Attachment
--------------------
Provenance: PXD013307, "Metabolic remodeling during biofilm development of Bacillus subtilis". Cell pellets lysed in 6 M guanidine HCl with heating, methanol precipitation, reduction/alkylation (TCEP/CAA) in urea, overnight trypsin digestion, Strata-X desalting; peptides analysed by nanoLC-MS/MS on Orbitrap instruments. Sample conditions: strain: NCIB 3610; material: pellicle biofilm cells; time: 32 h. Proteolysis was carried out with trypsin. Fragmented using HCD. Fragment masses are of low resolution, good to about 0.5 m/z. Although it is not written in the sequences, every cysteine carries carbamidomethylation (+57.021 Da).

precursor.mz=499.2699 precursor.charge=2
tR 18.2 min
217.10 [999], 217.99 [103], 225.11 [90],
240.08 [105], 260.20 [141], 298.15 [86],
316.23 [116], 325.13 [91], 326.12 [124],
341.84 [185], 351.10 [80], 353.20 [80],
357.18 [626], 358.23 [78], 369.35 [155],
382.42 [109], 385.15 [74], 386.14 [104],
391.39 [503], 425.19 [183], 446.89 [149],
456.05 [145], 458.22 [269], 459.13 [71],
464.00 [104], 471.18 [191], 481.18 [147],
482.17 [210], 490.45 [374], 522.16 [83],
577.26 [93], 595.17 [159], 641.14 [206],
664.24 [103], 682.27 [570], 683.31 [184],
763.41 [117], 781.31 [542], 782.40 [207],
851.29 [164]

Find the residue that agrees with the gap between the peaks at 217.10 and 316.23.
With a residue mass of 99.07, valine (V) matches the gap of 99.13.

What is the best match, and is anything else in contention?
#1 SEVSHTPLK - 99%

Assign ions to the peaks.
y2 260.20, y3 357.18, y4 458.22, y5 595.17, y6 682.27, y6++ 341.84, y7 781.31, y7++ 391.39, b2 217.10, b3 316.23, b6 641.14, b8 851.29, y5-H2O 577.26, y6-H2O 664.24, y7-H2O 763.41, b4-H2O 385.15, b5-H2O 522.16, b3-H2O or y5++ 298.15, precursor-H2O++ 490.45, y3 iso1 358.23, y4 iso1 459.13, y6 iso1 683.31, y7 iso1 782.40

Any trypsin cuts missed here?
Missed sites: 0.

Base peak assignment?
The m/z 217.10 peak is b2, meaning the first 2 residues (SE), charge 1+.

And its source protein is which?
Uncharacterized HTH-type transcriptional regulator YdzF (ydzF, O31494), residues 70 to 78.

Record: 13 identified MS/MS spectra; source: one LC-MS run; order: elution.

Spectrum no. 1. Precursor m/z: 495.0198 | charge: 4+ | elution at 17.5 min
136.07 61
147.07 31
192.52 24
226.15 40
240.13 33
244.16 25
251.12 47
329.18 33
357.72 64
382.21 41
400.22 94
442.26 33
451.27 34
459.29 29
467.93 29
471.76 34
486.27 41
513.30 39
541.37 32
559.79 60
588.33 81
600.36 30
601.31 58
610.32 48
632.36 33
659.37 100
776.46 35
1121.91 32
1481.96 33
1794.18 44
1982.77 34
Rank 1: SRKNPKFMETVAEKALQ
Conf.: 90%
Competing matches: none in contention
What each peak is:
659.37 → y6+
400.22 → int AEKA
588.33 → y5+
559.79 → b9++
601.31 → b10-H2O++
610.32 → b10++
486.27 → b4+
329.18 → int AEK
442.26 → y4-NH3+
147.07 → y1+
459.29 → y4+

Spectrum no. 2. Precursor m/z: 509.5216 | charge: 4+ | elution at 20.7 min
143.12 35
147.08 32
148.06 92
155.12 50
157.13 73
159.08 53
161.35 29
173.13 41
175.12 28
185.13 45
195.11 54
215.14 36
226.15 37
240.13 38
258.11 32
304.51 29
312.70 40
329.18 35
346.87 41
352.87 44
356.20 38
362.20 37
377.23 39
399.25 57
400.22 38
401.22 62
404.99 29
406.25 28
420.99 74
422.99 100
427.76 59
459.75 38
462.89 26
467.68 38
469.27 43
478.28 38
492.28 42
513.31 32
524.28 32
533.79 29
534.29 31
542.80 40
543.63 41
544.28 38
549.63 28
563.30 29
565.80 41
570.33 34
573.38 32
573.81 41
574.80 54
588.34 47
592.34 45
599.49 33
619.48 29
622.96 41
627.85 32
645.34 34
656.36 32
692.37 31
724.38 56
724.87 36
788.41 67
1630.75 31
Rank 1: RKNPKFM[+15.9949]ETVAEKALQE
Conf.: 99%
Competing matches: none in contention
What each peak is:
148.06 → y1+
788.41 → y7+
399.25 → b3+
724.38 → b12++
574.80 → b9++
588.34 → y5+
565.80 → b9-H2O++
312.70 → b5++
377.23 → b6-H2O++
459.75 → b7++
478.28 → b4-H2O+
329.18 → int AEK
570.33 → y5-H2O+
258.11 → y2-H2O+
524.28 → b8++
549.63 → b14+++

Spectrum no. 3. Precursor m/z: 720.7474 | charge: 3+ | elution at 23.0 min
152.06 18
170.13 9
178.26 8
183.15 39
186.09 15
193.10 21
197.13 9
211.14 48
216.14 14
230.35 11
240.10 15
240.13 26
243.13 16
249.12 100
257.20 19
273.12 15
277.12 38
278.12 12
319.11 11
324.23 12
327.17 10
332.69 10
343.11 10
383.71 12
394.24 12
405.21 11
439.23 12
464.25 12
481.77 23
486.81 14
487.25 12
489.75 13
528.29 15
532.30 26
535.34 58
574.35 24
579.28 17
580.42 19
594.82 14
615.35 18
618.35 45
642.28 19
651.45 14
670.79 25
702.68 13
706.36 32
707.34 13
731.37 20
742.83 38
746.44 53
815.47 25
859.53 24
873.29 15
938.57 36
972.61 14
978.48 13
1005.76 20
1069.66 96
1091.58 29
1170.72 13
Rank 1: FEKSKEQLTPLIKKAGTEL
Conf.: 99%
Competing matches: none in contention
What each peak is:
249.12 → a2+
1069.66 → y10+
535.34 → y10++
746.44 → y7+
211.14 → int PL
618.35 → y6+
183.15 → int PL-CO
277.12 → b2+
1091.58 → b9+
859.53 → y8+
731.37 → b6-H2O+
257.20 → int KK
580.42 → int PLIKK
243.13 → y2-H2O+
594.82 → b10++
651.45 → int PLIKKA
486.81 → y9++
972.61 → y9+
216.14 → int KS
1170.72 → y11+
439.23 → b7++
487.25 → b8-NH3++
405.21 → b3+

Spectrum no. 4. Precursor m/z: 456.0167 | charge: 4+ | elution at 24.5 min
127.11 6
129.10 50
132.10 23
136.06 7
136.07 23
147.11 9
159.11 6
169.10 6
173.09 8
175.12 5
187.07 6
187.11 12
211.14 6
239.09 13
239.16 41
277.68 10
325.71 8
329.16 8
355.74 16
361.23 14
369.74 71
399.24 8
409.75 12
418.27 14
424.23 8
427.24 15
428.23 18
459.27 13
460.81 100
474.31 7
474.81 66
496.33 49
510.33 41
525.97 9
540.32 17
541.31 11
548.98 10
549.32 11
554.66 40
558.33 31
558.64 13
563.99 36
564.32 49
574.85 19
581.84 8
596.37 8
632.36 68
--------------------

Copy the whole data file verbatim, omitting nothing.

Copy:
Provenance: PXD013307, "Metabolic remodeling during biofilm development of Bacillus subtilis". Cell pellets lysed in 6 M guanidine HCl with heating, methanol precipitation, reduction/alkylation (TCEP/CAA) in urea, overnight trypsin digestion, Strata-X desalting; peptides analysed by nanoLC-MS/MS on Orbitrap instruments. Sample conditions: strain: NCIB 3610; material: pellicle biofilm cells; time: 32 h. Proteolysis was carried out with trypsin. Fragmented using HCD. Fragment masses are of low resolution, good to about 0.5 m/z. Although it is not written in the sequences, every cysteine carries carbamidomethylation (+57.021 Da).

precursor.mz=499.2699 precursor.charge=2
tR 18.2 min
217.10 [999], 217.99 [103], 225.11 [90],
240.08 [105], 260.20 [141], 298.15 [86],
316.23 [116], 325.13 [91], 326.12 [124],
341.84 [185], 351.10 [80], 353.20 [80],
357.18 [626], 358.23 [78], 369.35 [155],
382.42 [109], 385.15 [74], 386.14 [104],
391.39 [503], 425.19 [183], 446.89 [149],
456.05 [145], 458.22 [269], 459.13 [71],
464.00 [104], 471.18 [191], 481.18 [147],
482.17 [210], 490.45 [374], 522.16 [83],
577.26 [93], 595.17 [159], 641.14 [206],
664.24 [103], 682.27 [570], 683.31 [184],
763.41 [117], 781.31 [542], 782.40 [207],
851.29 [164]

Find the residue that agrees with the gap between the peaks at 217.10 and 316.23.
With a residue mass of 99.07, valine (V) matches the gap of 99.13.

What is the best match, and is anything else in contention?
#1 SEVSHTPLK - 99%

Assign ions to the peaks.
y2 260.20, y3 357.18, y4 458.22, y5 595.17, y6 682.27, y6++ 341.84, y7 781.31, y7++ 391.39, b2 217.10, b3 316.23, b6 641.14, b8 851.29, y5-H2O 577.26, y6-H2O 664.24, y7-H2O 763.41, b4-H2O 385.15, b5-H2O 522.16, b3-H2O or y5++ 298.15, precursor-H2O++ 490.45, y3 iso1 358.23, y4 iso1 459.13, y6 iso1 683.31, y7 iso1 782.40

Any trypsin cuts missed here?
Missed sites: 0.

Base peak assignment?
The m/z 217.10 peak is b2, meaning the first 2 residues (SE), charge 1+.

And its source protein is which?
Uncharacterized HTH-type transcriptional regulator YdzF (ydzF, O31494), residues 70 to 78.

Record: 13 identified MS/MS spectra; source: one LC-MS run; order: elution.

Spectrum no. 1. Precursor m/z: 495.0198 | charge: 4+ | elution at 17.5 min
136.07 61
147.07 31
192.52 24
226.15 40
240.13 33
244.16 25
251.12 47
329.18 33
357.72 64
382.21 41
400.22 94
442.26 33
451.27 34
459.29 29
467.93 29
471.76 34
486.27 41
513.30 39
541.37 32
559.79 60
588.33 81
600.36 30
601.31 58
610.32 48
632.36 33
659.37 100
776.46 35
1121.91 32
1481.96 33
1794.18 44
1982.77 34
Rank 1: SRKNPKFMETVAEKALQ
Conf.: 90%
Competing matches: none in contention
What each peak is:
659.37 → y6+
400.22 → int AEKA
588.33 → y5+
559.79 → b9++
601.31 → b10-H2O++
610.32 → b10++
486.27 → b4+
329.18 → int AEK
442.26 → y4-NH3+
147.07 → y1+
459.29 → y4+

Spectrum no. 2. Precursor m/z: 509.5216 | charge: 4+ | elution at 20.7 min
143.12 35
147.08 32
148.06 92
155.12 50
157.13 73
159.08 53
161.35 29
173.13 41
175.12 28
185.13 45
195.11 54
215.14 36
226.15 37
240.13 38
258.11 32
304.51 29
312.70 40
329.18 35
346.87 41
352.87 44
356.20 38
362.20 37
377.23 39
399.25 57
400.22 38
401.22 62
404.99 29
406.25 28
420.99 74
422.99 100
427.76 59
459.75 38
462.89 26
467.68 38
469.27 43
478.28 38
492.28 42
513.31 32
524.28 32
533.79 29
534.29 31
542.80 40
543.63 41
544.28 38
549.63 28
563.30 29
565.80 41
570.33 34
573.38 32
573.81 41
574.80 54
588.34 47
592.34 45
599.49 33
619.48 29
622.96 41
627.85 32
645.34 34
656.36 32
692.37 31
724.38 56
724.87 36
788.41 67
1630.75 31
Rank 1: RKNPKFM[+15.9949]ETVAEKALQE
Conf.: 99%
Competing matches: none in contention
What each peak is:
148.06 → y1+
788.41 → y7+
399.25 → b3+
724.38 → b12++
574.80 → b9++
588.34 → y5+
565.80 → b9-H2O++
312.70 → b5++
377.23 → b6-H2O++
459.75 → b7++
478.28 → b4-H2O+
329.18 → int AEK
570.33 → y5-H2O+
258.11 → y2-H2O+
524.28 → b8++
549.63 → b14+++

Spectrum no. 3. Precursor m/z: 720.7474 | charge: 3+ | elution at 23.0 min
152.06 18
170.13 9
178.26 8
183.15 39
186.09 15
193.10 21
197.13 9
211.14 48
216.14 14
230.35 11
240.10 15
240.13 26
243.13 16
249.12 100
257.20 19
273.12 15
277.12 38
278.12 12
319.11 11
324.23 12
327.17 10
332.69 10
343.11 10
383.71 12
394.24 12
405.21 11
439.23 12
464.25 12
481.77 23
486.81 14
487.25 12
489.75 13
528.29 15
532.30 26
535.34 58
574.35 24
579.28 17
580.42 19
594.82 14
615.35 18
618.35 45
642.28 19
651.45 14
670.79 25
702.68 13
706.36 32
707.34 13
731.37 20
742.83 38
746.44 53
815.47 25
859.53 24
873.29 15
938.57 36
972.61 14
978.48 13
1005.76 20
1069.66 96
1091.58 29
1170.72 13
Rank 1: FEKSKEQLTPLIKKAGTEL
Conf.: 99%
Competing matches: none in contention
What each peak is:
249.12 → a2+
1069.66 → y10+
535.34 → y10++
746.44 → y7+
211.14 → int PL
618.35 → y6+
183.15 → int PL-CO
277.12 → b2+
1091.58 → b9+
859.53 → y8+
731.37 → b6-H2O+
257.20 → int KK
580.42 → int PLIKK
243.13 → y2-H2O+
594.82 → b10++
651.45 → int PLIKKA
486.81 → y9++
972.61 → y9+
216.14 → int KS
1170.72 → y11+
439.23 → b7++
487.25 → b8-NH3++
405.21 → b3+

Spectrum no. 4. Precursor m/z: 456.0167 | charge: 4+ | elution at 24.5 min
127.11 6
129.10 50
132.10 23
136.06 7
136.07 23
147.11 9
159.11 6
169.10 6
173.09 8
175.12 5
187.07 6
187.11 12
211.14 6
239.09 13
239.16 41
277.68 10
325.71 8
329.16 8
355.74 16
361.23 14
369.74 71
399.24 8
409.75 12
418.27 14
424.23 8
427.24 15
428.23 18
459.27 13
460.81 100
474.31 7
474.81 66
496.33 49
510.33 41
525.97 9
540.32 17
541.31 11
548.98 10
549.32 11
554.66 40
558.33 31
558.64 13
563.99 36
564.32 49
574.85 19
581.84 8
596.37 8
632.36 68